Ghana's No. 1

FEATURE: GFA must stop playing victim and show leadership!

Published on: 14 May 2020

Covid 19 dealt Ghana Football another devastating blow just as the game was gaining momentum post the fallout of the Anas #12 expose.

The pandemic may has come with a lot of negative effects but one positive, stakeholders of the game who believe in transparency and accountability would be excited about was the release of the debt status of the GFA a document titled "legacy debt" a description that is alient to accounting.

As the GFA sought to justify their decision to hold on to the huge financial windfall coming their way from FIFA, they ended up opening a can of worms that has left stake holders with more questions than answers.

Rather than show leadership and deal with the issues raised to clear any shred of doubt, the Kurt Okraku led FA has resorted to the using its apparatchiks to appeal to emotions of the stakeholders and Ghanaians at large by describing legitimate concerns raised as "harsh and factually incorrect" and also paint the picture of the GFA being unfairly criticized thus playing victim in the process.

No one asked the Kurt Okraku led FA and its cohorts to give an itemized list of money received from GLO was expended. But thankfully, a list of same was published by the quasi accountant of the FA, Ameenu Shadow interestingly legal fees for Sory @law and Beyou Beyou and company were conspicuously missing giving credence my questions.

An outstanding amount of $75,000 was published in the so called "legacy debt" document representing money owed for legal services when the GLO sponsorship deal fell through .Sory @Law Mr Thaddeus Sory and Arbitatrator Beyou Beyou and company are owed $40,000 and $70,000(35,000 settled) respectively.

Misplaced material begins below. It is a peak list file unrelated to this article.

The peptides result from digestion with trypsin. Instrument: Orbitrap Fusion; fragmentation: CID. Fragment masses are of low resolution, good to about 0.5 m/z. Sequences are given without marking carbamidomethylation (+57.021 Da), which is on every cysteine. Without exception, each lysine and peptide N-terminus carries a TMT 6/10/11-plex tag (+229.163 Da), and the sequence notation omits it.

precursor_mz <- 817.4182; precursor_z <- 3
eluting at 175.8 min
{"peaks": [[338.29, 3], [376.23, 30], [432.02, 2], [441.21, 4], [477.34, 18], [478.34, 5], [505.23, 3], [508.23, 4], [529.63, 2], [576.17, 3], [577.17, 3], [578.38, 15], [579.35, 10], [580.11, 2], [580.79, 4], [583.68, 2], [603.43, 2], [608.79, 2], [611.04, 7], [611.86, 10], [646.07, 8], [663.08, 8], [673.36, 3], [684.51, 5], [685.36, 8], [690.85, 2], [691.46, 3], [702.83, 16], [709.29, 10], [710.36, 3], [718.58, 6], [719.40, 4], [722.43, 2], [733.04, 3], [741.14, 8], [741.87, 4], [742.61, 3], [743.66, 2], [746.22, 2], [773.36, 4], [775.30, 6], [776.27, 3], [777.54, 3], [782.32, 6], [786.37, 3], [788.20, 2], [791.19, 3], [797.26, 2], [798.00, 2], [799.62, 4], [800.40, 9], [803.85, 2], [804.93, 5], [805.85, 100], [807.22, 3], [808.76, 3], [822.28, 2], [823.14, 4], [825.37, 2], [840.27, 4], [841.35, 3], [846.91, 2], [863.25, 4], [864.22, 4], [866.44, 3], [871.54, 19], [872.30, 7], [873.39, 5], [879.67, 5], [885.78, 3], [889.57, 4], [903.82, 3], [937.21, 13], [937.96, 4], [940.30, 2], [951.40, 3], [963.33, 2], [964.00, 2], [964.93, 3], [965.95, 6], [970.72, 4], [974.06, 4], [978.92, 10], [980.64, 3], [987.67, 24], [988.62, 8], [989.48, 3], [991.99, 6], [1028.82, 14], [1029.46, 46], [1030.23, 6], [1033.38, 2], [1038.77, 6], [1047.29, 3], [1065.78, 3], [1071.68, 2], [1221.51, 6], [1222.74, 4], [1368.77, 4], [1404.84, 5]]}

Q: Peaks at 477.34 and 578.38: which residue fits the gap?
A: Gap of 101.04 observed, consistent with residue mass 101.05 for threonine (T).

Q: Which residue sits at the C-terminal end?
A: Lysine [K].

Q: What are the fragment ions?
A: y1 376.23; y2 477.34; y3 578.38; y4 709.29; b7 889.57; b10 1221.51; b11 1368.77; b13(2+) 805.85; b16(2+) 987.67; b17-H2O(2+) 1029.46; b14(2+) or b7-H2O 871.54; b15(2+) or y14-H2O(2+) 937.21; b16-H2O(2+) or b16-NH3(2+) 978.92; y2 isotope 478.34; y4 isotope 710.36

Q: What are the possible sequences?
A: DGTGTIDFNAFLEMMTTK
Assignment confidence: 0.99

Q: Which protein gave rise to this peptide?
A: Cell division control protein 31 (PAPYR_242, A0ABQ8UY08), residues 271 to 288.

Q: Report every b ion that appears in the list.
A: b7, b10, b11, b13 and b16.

Why would the GFA receive $1,000,000 from the GLO expend as much as they can on other what they deemed necessary but fail to pay lawyers who worked for the FA to receive those funds?

Did the GFA act in good faith following their failure to pay for a service they had received payment for?

Did the GFA act in good faith when they added the legitimate $75,000 to budget line items on the so called "legacy debt" document as outstanding debt.

How did that outstanding amount end up as debt when money was actually received?

I ask, was another lawyer hired without disengaging the services of both law firms mentioned above receive money because of a 10% agreement signed with normalization committee for the collection of the money owed by GLO?

Was there a meeting to approve the appointment of the said lawyer if there was, are there minutes of the meeting to that effect?

Would the partner of Kizito Beyou, Naa Odofoley Nortey of Beyou Beyou and Company who were the arbitrators have agreed to such an arrangement?

If the Kurt Okraku led FA paid any other lawyer other than the two mentioned above did they do due diligence prior to advancing payment?

These are harmlessly question the GFA seek to answer without feeling they are being unfairly criticized.

By Raymond Nyamador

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